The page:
Teach to Learn – Sensei and Student, the two sides of the accomplished martial artist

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There is a path to complete understanding that most people only follow to a point and then stop. When learning a technique, people typically follow their teacher’s lead and then practice, but they remain in the position of student. Many students do not solidify their knowledge by teaching others. I found the addition of teaching others increases understanding of a technique.

There are many teaching styles that work, but the one that I found to be most effective follows this path:

1. Show the Student – An actual demonstration of a move goes a long way to helping a student understand. It shows not only the moves but the cadence and the actions between actual moves. This part of the process is the missing link in reading books about martial arts techniques. Books, although a helpful tool in martial arts studies, cannot fully describe and demonstrate the intricacies of a technique.

2. Explain the Why – It is important for a student to understand what the goal of a technique is and why the techniques are in a specific order. This step is sometimes missed. If it is missed, the student will learn the move and will be able to repeat the move in class or competition. Unfortunately, not understanding the reasons for the move will leave them at a disadvantage when they are trying to formulate a defense strategy and it robs them of a full understanding of the art you are teaching.

3. Practice with the Student – Doing the technique with the student offers them a cheat sheet (you, the teacher) to review while they execute the moves.

4. Observe the Student – This is where videos fail as teaching implements. The video can demonstrate the move and even explain it but it cannot observe and offer feedback. Martial arts techniques are very intricate in every hand/foot movement, stance and posture. These moves are not necessarily intuitive to the student. Feedback gives the details that turns a good martial artist into a great one.

This is the point where most learning situations end. Adding one more step solidifies the technique like no other teaching style I have encountered.

5. Student as Teacher – This is one step that I believe is integral in instilling a complete understanding of a technique in a student, having the student teach the technique to another person. To teach another student, the student needs to break down the move to its component parts, so they can properly show it to another student. Breaking it apart in this way is the start of true understanding of the technique. This step has to follow all of the steps above if it is going to be effective and it still requires instructor involvement. Teaching has techniques just like any martial arts move. Students need to be shown teaching techniques in the same process detailed above.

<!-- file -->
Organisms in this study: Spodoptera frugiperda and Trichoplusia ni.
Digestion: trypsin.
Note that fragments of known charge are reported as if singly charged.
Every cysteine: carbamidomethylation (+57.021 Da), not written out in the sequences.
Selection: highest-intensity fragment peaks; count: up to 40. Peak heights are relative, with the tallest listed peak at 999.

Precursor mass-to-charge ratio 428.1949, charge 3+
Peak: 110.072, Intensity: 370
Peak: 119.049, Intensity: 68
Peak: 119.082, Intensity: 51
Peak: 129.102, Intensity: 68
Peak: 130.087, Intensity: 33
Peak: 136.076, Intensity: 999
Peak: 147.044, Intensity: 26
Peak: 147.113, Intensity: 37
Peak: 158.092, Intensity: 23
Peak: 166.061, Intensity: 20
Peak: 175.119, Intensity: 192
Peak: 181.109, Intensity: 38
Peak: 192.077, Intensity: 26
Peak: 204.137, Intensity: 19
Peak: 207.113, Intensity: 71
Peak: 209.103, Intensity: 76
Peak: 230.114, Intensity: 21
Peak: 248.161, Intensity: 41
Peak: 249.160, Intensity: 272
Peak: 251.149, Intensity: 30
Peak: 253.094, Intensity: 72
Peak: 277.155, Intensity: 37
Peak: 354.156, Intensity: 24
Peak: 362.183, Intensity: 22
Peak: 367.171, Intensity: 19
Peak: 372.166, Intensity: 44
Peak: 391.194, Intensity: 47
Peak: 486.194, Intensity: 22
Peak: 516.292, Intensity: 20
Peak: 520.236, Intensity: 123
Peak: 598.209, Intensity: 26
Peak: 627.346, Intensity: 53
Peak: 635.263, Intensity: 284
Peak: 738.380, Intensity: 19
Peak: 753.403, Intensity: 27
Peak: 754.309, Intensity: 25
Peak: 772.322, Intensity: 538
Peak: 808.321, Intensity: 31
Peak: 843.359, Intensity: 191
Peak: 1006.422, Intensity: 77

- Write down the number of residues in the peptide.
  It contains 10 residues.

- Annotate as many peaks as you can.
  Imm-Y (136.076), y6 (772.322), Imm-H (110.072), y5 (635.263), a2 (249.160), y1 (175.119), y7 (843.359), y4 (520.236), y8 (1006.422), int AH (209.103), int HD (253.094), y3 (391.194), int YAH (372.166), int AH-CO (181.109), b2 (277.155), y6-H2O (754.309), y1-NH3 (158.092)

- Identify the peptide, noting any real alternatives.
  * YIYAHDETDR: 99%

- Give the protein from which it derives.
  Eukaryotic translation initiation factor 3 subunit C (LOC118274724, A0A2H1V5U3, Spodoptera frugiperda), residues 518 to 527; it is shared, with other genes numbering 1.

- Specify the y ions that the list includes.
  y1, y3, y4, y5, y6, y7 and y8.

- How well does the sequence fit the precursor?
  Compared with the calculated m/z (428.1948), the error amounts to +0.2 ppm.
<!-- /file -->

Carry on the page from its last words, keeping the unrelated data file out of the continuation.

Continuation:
A carefully supervised teaching session is good for everyone. The class benefits because the teacher can assign a student to help another that is having trouble and remain focused on the rest of the class. It is good for the teaching student because they get a firmer understanding of the technique and build confidence. It is good for the learning student because they get one on one training.

I have found that this teaching style works in all the situations that I have experienced. I have used it in martial arts, in my corporate life and even as a “Den-Dad” when my son was in Cub Scouts.

It is important for your students to have a strong understanding of the martial art you are teaching. Whether you are a traditional or modern practitioner, it is important to teach your techniques specifically and thoroughly if you want to maintain your lineage. Personal style will always slightly change techniques. Some people are very technical; some are mechanical and precise; some have more rhythm and flow. If you want your lineage to be maintained, you need to eliminate personal license. You do this by establishing a complete understanding of each move in your students.

The specific moves, transitions between moves and stances can be lost with teaching methods that do not instill complete understanding. There are reasons for these transitions and stances. You need to know them too if you are going to teach them in a way that preserves your lineage. Accomplished martial artists are both teacher and student. Share your knowledge but always keep a white belt mentality.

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2 thoughts on “Teach to Learn – Sensei and Student, the two sides of the accomplished martial artist

    Frank Harvey said:
    July 9, 2015 at 9:00 am

    I like this. It not only open the eyes, but also the mind. Thank you.

    Like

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